"Wild Swimming" - by Marek Horn - Apollinaire Theatre Company (Chelsea, MA.) - REVIEW

(Cover Photo: Katie Ryan and Jules Talbot in a scene from "WILD SWIMMING" from Apollinaire Theatre Company in Chelsea, MA. through December 18, 2022Photo Credit Danielle Fauteux Jacques)

By Kevin T. Baldwin

METRMAG Reviewer

# 774-242-6724

“Diving in and not realizing just how deep it is."       

Apollinaire Theatre Company  

Presents Marek Horn's


Written by Marek Horn

Directed by Emily Larson & Brooks Reeves

Cast Includes: Katie Ryan - Nell; Jules Talbot - Oscar

Additional Creative Team:

Costume Design - Elizabeth Rocha; Lighting & Scenic Design - Danielle Fauteux Jacques; Sound Design - David Reiffel; Stage Manager - Maria-Sophia Martin; ASM - Alan Jussome; Design Assistant & Gallery Design - Audrey Johnson

Chelsea Theatre Works, 189 Winnisimmet Street, Chelsea, MA. 02150 


November 18, 2022 through December 18, 2022

Fridays & Saturdays at 8:00pm ; Sundays at 3:00pm

No Shows November 20, 25, 27, 2022

(Contact Box Office for Exact Times)


Reserve your tickets today!

Tickets are $30, $25 for seniors, $15 for students. 

Tickets can be purchased online or by calling # 617-887-2336 or via email at tickets@apollinairetheatre.com 


With Apollinaire Theatre Company's production of “WILD SWIMMING” there are watery reflections of compassion, love, intimacy and friendship riding along the waves of time.

Watching "WILD SWIMMING" is like watching a long fuse that has just been lit but, by the end, it leads to an exquisitely timed implosion instead of an explosion. 

There is also an explosion of sorts. However, this explosion involves the multitude of costume pieces and props hurled about the stage space as the show unfolds.

There is both a rambunctiousness and volatility to the piece, written by Marek Horn.

It is not a play that will have an immediate nor widespread appeal - yet "WILD SWIMMING" is definitely a tale that will result in enduring conversations long after leaving the theatre.

(Photo: Katie Ryan and Jules Talbot in a scene from "WILD SWIMMING" from Apollinaire Theatre Company in Chelsea, MA. through December 18, 2022Photo Credit Danielle Fauteux Jacques)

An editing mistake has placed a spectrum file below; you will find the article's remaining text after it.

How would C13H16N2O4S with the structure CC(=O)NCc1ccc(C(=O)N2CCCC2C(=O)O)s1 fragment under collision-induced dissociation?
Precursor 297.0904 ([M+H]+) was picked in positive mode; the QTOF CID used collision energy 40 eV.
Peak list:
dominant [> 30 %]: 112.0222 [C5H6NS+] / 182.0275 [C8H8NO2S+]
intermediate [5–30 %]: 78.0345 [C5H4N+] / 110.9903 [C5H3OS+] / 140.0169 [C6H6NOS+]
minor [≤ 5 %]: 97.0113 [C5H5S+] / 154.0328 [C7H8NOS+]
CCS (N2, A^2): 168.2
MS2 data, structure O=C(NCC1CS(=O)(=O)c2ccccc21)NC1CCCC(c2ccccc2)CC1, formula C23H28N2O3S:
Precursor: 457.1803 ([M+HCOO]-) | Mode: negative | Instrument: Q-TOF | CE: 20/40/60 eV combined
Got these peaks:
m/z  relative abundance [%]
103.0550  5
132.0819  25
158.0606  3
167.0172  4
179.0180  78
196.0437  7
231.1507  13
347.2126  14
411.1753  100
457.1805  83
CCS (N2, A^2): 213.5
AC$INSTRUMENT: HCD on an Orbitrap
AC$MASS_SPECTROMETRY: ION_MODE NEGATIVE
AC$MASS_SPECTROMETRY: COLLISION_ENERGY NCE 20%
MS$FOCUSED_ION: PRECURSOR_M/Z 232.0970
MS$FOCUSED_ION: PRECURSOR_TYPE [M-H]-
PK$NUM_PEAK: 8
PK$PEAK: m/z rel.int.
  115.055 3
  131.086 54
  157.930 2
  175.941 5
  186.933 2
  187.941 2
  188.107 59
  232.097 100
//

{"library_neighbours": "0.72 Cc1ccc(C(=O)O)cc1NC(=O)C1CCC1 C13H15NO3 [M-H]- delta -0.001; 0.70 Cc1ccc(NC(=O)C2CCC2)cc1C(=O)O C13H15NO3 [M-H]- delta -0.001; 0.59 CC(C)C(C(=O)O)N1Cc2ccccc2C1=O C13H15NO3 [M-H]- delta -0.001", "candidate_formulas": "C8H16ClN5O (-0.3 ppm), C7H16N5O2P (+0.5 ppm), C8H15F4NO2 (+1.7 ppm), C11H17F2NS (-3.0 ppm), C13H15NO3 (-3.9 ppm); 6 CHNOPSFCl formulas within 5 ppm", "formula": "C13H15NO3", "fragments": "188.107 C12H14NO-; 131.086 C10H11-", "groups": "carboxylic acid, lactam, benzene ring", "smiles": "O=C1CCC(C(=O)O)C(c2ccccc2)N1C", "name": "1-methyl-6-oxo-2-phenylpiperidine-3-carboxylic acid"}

The first of four scenes is set centuries ago as friends Nell (Katie Ryan)  and Oscar (Jules Talbot) reunite on a beach on the English Channel coast in Dorset, a county in South West England. 

The remaining three scenes carry us on waves, taking us through to present day.

Neither performer speaks in an English accent. An odd choice of direction as some of the dialogue is clearly "U.K.-specific" at times. 

Yet, given the unmistakable cohesive chemistry between Ryan and Talbot, this foible is fast forgiven. 

Ryan is compelling and unabating as Nell, who strives for simple and deserved recognition of individual accomplishment in times when such things for women were never acknowledged. 

Talbot has a commanding stage presence, evident in a phenomenal and sensitive portrayal of Oscar, with Talbot sometimes saying more in a single look than from multiple lines of dialogue spoken of Horn's script.

(Photo: Katie Ryan and Jules Talbot in a scene from "WILD SWIMMING" from Apollinaire Theatre Company in Chelsea, MA. through December 18, 2022Photo Credit Danielle Fauteux Jacques)

Yet, in all of its 75 minutes, Horn's play is rooted in total honesty...complete, relentless, unabandoned, uninhibited truth.

In each of the play's four segments, the performers contend with the truth of societal-imposed gender roles and the evolution of the constraints that came (comes) with those roles.

Before the show even begins, the lobby is cleverly adorned with images and quotes from pivotal poets and historical figures throughout the ages.